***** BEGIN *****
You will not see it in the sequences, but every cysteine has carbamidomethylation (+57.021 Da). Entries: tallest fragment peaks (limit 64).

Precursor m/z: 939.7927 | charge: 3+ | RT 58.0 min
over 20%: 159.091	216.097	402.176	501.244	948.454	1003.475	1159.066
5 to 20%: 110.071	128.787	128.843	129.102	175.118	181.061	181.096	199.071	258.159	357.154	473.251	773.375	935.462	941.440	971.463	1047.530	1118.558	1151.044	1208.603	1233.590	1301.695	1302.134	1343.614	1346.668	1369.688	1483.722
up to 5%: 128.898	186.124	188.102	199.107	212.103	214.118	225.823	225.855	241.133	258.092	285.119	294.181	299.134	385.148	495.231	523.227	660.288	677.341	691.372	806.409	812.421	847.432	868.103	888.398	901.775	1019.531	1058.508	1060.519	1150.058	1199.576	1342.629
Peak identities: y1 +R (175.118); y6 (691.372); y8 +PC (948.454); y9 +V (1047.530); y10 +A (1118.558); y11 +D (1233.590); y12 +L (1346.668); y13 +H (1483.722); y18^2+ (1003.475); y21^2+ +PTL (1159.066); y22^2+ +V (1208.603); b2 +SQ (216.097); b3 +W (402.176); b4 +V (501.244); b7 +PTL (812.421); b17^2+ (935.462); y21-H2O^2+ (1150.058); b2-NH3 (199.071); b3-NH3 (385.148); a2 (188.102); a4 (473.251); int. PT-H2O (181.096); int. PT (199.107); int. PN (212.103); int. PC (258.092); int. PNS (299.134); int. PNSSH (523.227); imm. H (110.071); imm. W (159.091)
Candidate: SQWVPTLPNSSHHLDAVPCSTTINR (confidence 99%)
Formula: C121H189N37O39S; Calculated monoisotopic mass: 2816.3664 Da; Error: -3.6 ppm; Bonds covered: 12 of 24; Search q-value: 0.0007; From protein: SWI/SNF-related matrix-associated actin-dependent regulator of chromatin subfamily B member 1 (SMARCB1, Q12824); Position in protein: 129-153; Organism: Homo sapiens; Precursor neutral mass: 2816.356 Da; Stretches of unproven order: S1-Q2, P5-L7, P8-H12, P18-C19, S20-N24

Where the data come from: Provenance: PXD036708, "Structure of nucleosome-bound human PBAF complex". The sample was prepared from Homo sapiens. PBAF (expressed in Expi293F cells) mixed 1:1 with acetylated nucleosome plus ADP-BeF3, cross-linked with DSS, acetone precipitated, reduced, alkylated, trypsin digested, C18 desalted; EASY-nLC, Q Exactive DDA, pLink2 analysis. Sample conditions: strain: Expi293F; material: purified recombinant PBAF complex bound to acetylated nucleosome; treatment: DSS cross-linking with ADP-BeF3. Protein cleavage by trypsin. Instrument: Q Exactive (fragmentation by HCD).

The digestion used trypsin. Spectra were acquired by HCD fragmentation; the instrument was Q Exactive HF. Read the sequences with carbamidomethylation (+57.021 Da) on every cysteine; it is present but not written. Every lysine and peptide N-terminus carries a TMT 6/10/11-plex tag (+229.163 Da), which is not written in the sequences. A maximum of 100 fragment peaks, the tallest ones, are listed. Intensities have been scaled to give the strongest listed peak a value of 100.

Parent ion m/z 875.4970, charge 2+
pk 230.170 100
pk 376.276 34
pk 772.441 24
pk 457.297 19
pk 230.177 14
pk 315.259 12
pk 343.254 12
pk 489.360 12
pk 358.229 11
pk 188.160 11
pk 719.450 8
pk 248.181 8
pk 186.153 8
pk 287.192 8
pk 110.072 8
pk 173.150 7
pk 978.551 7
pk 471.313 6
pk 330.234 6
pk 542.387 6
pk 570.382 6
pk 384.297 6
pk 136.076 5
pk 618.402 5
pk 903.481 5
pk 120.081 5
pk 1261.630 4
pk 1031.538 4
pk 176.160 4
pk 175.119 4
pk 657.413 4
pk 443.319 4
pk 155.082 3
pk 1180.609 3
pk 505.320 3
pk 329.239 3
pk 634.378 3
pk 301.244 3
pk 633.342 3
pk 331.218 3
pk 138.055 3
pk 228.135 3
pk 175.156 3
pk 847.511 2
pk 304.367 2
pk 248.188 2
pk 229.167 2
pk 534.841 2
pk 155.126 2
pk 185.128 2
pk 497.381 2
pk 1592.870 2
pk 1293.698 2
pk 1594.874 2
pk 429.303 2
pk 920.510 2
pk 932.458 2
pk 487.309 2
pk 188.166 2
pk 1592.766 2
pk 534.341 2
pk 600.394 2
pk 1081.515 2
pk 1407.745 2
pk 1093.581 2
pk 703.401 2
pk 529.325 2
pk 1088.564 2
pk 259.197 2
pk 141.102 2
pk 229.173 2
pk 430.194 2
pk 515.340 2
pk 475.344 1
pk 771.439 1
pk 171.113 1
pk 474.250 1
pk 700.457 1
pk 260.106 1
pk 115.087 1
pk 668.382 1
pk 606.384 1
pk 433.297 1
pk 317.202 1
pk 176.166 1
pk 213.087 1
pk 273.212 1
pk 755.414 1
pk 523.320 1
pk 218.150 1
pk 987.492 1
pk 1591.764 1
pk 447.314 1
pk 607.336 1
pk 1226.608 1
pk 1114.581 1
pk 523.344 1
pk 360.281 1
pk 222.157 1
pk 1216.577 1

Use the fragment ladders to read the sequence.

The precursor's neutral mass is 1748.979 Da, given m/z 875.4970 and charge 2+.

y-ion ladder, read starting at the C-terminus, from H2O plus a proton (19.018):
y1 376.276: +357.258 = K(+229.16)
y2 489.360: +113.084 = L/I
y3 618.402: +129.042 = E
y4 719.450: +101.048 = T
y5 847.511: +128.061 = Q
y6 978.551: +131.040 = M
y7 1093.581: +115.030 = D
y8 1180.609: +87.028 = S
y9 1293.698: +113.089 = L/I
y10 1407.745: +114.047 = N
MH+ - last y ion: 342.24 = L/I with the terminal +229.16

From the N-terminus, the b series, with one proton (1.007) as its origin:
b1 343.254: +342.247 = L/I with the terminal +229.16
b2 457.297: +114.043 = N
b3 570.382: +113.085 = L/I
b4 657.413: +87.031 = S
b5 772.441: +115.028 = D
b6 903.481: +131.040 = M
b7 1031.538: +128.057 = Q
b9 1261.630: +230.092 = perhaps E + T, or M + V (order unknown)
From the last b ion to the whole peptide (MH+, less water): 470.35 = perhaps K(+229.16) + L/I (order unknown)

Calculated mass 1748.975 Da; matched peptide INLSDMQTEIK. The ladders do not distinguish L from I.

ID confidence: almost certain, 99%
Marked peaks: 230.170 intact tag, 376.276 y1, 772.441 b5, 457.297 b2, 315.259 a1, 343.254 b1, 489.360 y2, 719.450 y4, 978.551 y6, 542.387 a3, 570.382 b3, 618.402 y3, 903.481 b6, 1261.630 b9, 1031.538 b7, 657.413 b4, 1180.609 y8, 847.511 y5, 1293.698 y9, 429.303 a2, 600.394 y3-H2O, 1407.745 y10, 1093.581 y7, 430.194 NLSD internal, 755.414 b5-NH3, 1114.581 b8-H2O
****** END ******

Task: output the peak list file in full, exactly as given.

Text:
You will not see it in the sequences, but every cysteine has carbamidomethylation (+57.021 Da). Entries: tallest fragment peaks (limit 64).

Precursor m/z: 939.7927 | charge: 3+ | RT 58.0 min
over 20%: 159.091	216.097	402.176	501.244	948.454	1003.475	1159.066
5 to 20%: 110.071	128.787	128.843	129.102	175.118	181.061	181.096	199.071	258.159	357.154	473.251	773.375	935.462	941.440	971.463	1047.530	1118.558	1151.044	1208.603	1233.590	1301.695	1302.134	1343.614	1346.668	1369.688	1483.722
up to 5%: 128.898	186.124	188.102	199.107	212.103	214.118	225.823	225.855	241.133	258.092	285.119	294.181	299.134	385.148	495.231	523.227	660.288	677.341	691.372	806.409	812.421	847.432	868.103	888.398	901.775	1019.531	1058.508	1060.519	1150.058	1199.576	1342.629
Peak identities: y1 +R (175.118); y6 (691.372); y8 +PC (948.454); y9 +V (1047.530); y10 +A (1118.558); y11 +D (1233.590); y12 +L (1346.668); y13 +H (1483.722); y18^2+ (1003.475); y21^2+ +PTL (1159.066); y22^2+ +V (1208.603); b2 +SQ (216.097); b3 +W (402.176); b4 +V (501.244); b7 +PTL (812.421); b17^2+ (935.462); y21-H2O^2+ (1150.058); b2-NH3 (199.071); b3-NH3 (385.148); a2 (188.102); a4 (473.251); int. PT-H2O (181.096); int. PT (199.107); int. PN (212.103); int. PC (258.092); int. PNS (299.134); int. PNSSH (523.227); imm. H (110.071); imm. W (159.091)
Candidate: SQWVPTLPNSSHHLDAVPCSTTINR (confidence 99%)
Formula: C121H189N37O39S; Calculated monoisotopic mass: 2816.3664 Da; Error: -3.6 ppm; Bonds covered: 12 of 24; Search q-value: 0.0007; From protein: SWI/SNF-related matrix-associated actin-dependent regulator of chromatin subfamily B member 1 (SMARCB1, Q12824); Position in protein: 129-153; Organism: Homo sapiens; Precursor neutral mass: 2816.356 Da; Stretches of unproven order: S1-Q2, P5-L7, P8-H12, P18-C19, S20-N24

Where the data come from: Provenance: PXD036708, "Structure of nucleosome-bound human PBAF complex". The sample was prepared from Homo sapiens. PBAF (expressed in Expi293F cells) mixed 1:1 with acetylated nucleosome plus ADP-BeF3, cross-linked with DSS, acetone precipitated, reduced, alkylated, trypsin digested, C18 desalted; EASY-nLC, Q Exactive DDA, pLink2 analysis. Sample conditions: strain: Expi293F; material: purified recombinant PBAF complex bound to acetylated nucleosome; treatment: DSS cross-linking with ADP-BeF3. Protein cleavage by trypsin. Instrument: Q Exactive (fragmentation by HCD).

The digestion used trypsin. Spectra were acquired by HCD fragmentation; the instrument was Q Exactive HF. Read the sequences with carbamidomethylation (+57.021 Da) on every cysteine; it is present but not written. Every lysine and peptide N-terminus carries a TMT 6/10/11-plex tag (+229.163 Da), which is not written in the sequences. A maximum of 100 fragment peaks, the tallest ones, are listed. Intensities have been scaled to give the strongest listed peak a value of 100.

Parent ion m/z 875.4970, charge 2+
pk 230.170 100
pk 376.276 34
pk 772.441 24
pk 457.297 19
pk 230.177 14
pk 315.259 12
pk 343.254 12
pk 489.360 12
pk 358.229 11
pk 188.160 11
pk 719.450 8
pk 248.181 8
pk 186.153 8
pk 287.192 8
pk 110.072 8
pk 173.150 7
pk 978.551 7
pk 471.313 6
pk 330.234 6
pk 542.387 6
pk 570.382 6
pk 384.297 6
pk 136.076 5
pk 618.402 5
pk 903.481 5
pk 120.081 5
pk 1261.630 4
pk 1031.538 4
pk 176.160 4
pk 175.119 4
pk 657.413 4
pk 443.319 4
pk 155.082 3
pk 1180.609 3
pk 505.320 3
pk 329.239 3
pk 634.378 3
pk 301.244 3
pk 633.342 3
pk 331.218 3
pk 138.055 3
pk 228.135 3
pk 175.156 3
pk 847.511 2
pk 304.367 2
pk 248.188 2
pk 229.167 2
pk 534.841 2
pk 155.126 2
pk 185.128 2
pk 497.381 2
pk 1592.870 2
pk 1293.698 2
pk 1594.874 2
pk 429.303 2
pk 920.510 2
pk 932.458 2
pk 487.309 2
pk 188.166 2
pk 1592.766 2
pk 534.341 2
pk 600.394 2
pk 1081.515 2
pk 1407.745 2
pk 1093.581 2
pk 703.401 2
pk 529.325 2
pk 1088.564 2
pk 259.197 2
pk 141.102 2
pk 229.173 2
pk 430.194 2
pk 515.340 2
pk 475.344 1
pk 771.439 1
pk 171.113 1
pk 474.250 1
pk 700.457 1
pk 260.106 1
pk 115.087 1
pk 668.382 1
pk 606.384 1
pk 433.297 1
pk 317.202 1
pk 176.166 1
pk 213.087 1
pk 273.212 1
pk 755.414 1
pk 523.320 1
pk 218.150 1
pk 987.492 1
pk 1591.764 1
pk 447.314 1
pk 607.336 1
pk 1226.608 1
pk 1114.581 1
pk 523.344 1
pk 360.281 1
pk 222.157 1
pk 1216.577 1

Use the fragment ladders to read the sequence.

The precursor's neutral mass is 1748.979 Da, given m/z 875.4970 and charge 2+.

y-ion ladder, read starting at the C-terminus, from H2O plus a proton (19.018):
y1 376.276: +357.258 = K(+229.16)
y2 489.360: +113.084 = L/I
y3 618.402: +129.042 = E
y4 719.450: +101.048 = T
y5 847.511: +128.061 = Q
y6 978.551: +131.040 = M
y7 1093.581: +115.030 = D
y8 1180.609: +87.028 = S
y9 1293.698: +113.089 = L/I
y10 1407.745: +114.047 = N
MH+ - last y ion: 342.24 = L/I with the terminal +229.16

From the N-terminus, the b series, with one proton (1.007) as its origin:
b1 343.254: +342.247 = L/I with the terminal +229.16
b2 457.297: +114.043 = N
b3 570.382: +113.085 = L/I
b4 657.413: +87.031 = S
b5 772.441: +115.028 = D
b6 903.481: +131.040 = M
b7 1031.538: +128.057 = Q
b9 1261.630: +230.092 = perhaps E + T, or M + V (order unknown)
From the last b ion to the whole peptide (MH+, less water): 470.35 = perhaps K(+229.16) + L/I (order unknown)

Calculated mass 1748.975 Da; matched peptide INLSDMQTEIK. The ladders do not distinguish L from I.

ID confidence: almost certain, 99%
Marked peaks: 230.170 intact tag, 376.276 y1, 772.441 b5, 457.297 b2, 315.259 a1, 343.254 b1, 489.360 y2, 719.450 y4, 978.551 y6, 542.387 a3, 570.382 b3, 618.402 y3, 903.481 b6, 1261.630 b9, 1031.538 b7, 657.413 b4, 1180.609 y8, 847.511 y5, 1293.698 y9, 429.303 a2, 600.394 y3-H2O, 1407.745 y10, 1093.581 y7, 430.194 NLSD internal, 755.414 b5-NH3, 1114.581 b8-H2O